Annesse wrote:I would be careful in the use of supplemental niacin. It has been associated with increasing the levels of homocysteine. Homocysteine is very much involved in the MS disease process. I have been making some posts on this under the thread "Some Interesting Connections".
Here is one study on the association between niacin and raised levels of homocysteine.
Br J Nutr. 2002 Feb;87(2):115-9.
Niacin (nicotinic acid) in non-physiological doses causes hyperhomocysteineaemia in Sprague-Dawley rats.
Basu TK, Makhani N, Sedgwick G.
"Niacin (nicotinic acid) in its non-physiological dose level is known to be an effective lipid-lowering agent; its potential risk as a therapeutic agent, however, has not been critically considered. Since niacin is excreted predominantly as methylated pyridones, requiring methionine as a methyl donor, the present study was undertaken to examine whether metabolism of the amino acid is altered in the presence of large doses of niacin. Male Sprague-Dawley rats were given a nutritionally adequate, semi-synthetic diet containing niacin at a level of either 400 or 1000mg/kg diet (compared to 30mg/kg in the control diet) for up to 3 months. Supplementation with niacin (1,000 mg/kg diet) for 3 months resulted in a significant increase in plasma and urinary total homocysteine levels; this increase was further accentuated in the presence of a high methionine diet. The hyperhomocysteineaemia was accompanied by a significant decrease in plasma concentrations of vitamins B6 and B12, which are cofactors for the metabolism of homocysteine. The homocysteine-raising action of niacin, in particular, has an important toxicological implication, as hyperhomocysteineaemia is considered to be an independent risk factor for arterial occlusive disease. The niacin-associated change in homocysteine status may be an important limiting factor in the use of this vitamin as a lipid-lowering agent."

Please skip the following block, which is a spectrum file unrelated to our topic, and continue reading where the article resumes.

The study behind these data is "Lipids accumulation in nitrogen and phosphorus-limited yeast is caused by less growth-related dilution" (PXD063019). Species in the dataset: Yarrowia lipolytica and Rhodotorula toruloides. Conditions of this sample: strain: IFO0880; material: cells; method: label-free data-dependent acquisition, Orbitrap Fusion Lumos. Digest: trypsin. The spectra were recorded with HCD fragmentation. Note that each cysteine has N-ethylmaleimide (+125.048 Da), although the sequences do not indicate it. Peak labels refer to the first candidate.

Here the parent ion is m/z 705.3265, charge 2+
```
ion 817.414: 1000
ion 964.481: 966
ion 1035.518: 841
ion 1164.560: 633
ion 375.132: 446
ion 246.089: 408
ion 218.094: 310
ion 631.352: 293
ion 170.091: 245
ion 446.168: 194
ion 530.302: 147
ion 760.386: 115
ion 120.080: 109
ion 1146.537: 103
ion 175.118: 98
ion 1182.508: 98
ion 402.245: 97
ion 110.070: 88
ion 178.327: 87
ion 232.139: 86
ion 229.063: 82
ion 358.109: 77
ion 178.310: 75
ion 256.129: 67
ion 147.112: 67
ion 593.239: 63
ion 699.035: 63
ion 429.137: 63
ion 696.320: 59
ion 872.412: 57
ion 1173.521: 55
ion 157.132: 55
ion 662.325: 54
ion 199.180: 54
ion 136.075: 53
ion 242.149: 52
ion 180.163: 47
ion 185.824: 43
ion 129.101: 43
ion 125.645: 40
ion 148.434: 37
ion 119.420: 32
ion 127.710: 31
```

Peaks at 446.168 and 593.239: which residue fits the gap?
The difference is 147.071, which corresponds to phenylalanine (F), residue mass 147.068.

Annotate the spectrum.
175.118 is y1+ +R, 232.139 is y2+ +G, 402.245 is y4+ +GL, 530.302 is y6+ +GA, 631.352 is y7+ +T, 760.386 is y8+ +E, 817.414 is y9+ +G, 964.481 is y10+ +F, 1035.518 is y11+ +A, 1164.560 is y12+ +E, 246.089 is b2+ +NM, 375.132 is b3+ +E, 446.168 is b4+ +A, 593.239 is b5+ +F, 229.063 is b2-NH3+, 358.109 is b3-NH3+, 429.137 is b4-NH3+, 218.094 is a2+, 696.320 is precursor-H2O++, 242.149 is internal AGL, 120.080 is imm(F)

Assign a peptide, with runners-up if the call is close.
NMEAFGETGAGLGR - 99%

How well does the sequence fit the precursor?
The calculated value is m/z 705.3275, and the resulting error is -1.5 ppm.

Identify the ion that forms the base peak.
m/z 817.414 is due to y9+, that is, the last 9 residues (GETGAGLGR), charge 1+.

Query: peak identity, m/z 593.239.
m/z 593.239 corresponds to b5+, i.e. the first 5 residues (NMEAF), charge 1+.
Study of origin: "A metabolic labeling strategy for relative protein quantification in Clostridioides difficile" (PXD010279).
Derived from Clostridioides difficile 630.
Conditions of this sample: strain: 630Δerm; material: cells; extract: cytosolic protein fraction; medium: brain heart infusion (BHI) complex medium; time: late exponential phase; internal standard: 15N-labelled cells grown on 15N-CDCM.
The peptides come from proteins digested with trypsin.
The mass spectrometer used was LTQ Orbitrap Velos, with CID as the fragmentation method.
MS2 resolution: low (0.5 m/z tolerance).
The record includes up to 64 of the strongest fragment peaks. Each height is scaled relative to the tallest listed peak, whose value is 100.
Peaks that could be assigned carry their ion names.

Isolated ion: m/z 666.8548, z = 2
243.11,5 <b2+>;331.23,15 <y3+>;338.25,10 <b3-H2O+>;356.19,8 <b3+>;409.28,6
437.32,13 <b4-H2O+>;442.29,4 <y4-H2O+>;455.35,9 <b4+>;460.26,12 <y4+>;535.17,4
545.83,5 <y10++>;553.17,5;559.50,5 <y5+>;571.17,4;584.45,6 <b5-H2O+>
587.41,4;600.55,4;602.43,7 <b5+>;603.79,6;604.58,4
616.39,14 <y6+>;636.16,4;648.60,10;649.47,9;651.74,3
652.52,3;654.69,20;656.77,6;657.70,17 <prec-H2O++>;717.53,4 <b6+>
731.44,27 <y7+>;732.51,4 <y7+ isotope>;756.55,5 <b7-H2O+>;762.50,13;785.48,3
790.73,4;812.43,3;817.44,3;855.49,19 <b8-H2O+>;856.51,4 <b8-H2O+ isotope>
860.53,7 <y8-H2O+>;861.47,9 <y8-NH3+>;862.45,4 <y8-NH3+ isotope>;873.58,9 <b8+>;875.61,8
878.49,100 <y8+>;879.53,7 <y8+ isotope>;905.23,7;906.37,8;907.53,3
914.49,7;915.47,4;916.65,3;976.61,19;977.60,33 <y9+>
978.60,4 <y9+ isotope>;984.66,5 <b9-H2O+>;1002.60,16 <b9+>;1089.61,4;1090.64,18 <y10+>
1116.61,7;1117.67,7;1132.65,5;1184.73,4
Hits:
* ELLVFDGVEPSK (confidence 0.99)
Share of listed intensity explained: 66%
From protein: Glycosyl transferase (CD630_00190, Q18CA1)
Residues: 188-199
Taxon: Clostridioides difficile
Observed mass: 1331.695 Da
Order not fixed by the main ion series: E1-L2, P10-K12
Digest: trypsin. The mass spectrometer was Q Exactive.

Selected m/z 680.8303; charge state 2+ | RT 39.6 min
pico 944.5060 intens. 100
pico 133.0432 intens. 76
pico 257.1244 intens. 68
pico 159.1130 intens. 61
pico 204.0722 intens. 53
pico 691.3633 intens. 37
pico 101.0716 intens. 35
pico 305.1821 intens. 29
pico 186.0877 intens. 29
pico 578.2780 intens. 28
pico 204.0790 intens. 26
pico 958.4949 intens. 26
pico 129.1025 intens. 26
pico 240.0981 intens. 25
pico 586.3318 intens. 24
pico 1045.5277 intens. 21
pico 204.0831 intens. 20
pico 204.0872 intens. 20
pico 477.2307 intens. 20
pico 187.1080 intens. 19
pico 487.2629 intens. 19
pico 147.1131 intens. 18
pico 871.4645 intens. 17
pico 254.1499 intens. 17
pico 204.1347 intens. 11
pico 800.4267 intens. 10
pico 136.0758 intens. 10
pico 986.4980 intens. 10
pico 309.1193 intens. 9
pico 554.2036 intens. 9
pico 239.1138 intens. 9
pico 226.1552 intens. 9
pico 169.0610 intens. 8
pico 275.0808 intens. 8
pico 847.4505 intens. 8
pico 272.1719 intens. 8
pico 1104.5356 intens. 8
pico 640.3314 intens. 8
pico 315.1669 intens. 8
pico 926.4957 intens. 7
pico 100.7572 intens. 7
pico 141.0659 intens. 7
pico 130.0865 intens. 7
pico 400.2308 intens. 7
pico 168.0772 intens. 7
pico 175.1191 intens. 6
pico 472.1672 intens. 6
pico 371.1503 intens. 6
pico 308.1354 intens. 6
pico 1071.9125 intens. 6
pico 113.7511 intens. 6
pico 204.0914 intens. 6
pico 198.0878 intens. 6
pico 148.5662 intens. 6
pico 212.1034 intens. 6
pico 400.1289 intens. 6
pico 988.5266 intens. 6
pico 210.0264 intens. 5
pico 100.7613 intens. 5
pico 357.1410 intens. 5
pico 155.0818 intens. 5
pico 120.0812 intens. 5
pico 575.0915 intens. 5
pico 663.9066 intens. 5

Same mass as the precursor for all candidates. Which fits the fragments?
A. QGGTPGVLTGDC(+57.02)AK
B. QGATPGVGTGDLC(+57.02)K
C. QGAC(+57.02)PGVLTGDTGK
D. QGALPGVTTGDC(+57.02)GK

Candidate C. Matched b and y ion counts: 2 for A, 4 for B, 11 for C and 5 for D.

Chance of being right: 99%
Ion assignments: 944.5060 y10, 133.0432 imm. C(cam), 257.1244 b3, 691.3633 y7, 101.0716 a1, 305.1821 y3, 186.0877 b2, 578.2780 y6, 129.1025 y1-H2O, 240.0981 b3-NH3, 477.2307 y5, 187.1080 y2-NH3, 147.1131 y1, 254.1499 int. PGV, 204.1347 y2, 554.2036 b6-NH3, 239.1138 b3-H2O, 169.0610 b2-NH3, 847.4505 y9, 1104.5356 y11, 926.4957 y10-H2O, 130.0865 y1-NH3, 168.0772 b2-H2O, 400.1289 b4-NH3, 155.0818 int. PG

niacin at a level of either 400 or 1000mg/kg diet
The Cholesterol Lowering Atherosclerosis Study reported an increase in plasma homocyst(e)ine levels in patients receiving both colestipol and niacin compared with placebo.
However, plasma homocyst(e)ine levels can be decreased by folic acid supplementation.
Low vitamin B12 creates high levels of homocysteine in the blood (a sulfur containing amino acid) which damages the endothelium. An unbalanced diet, a strict vegetarian diet that excludes all meat, fish, dairy and eggs diet, or a diet overly reliant on processed foods, could all lead to low vitamin B12 levels, potentially damaging the endothelium20.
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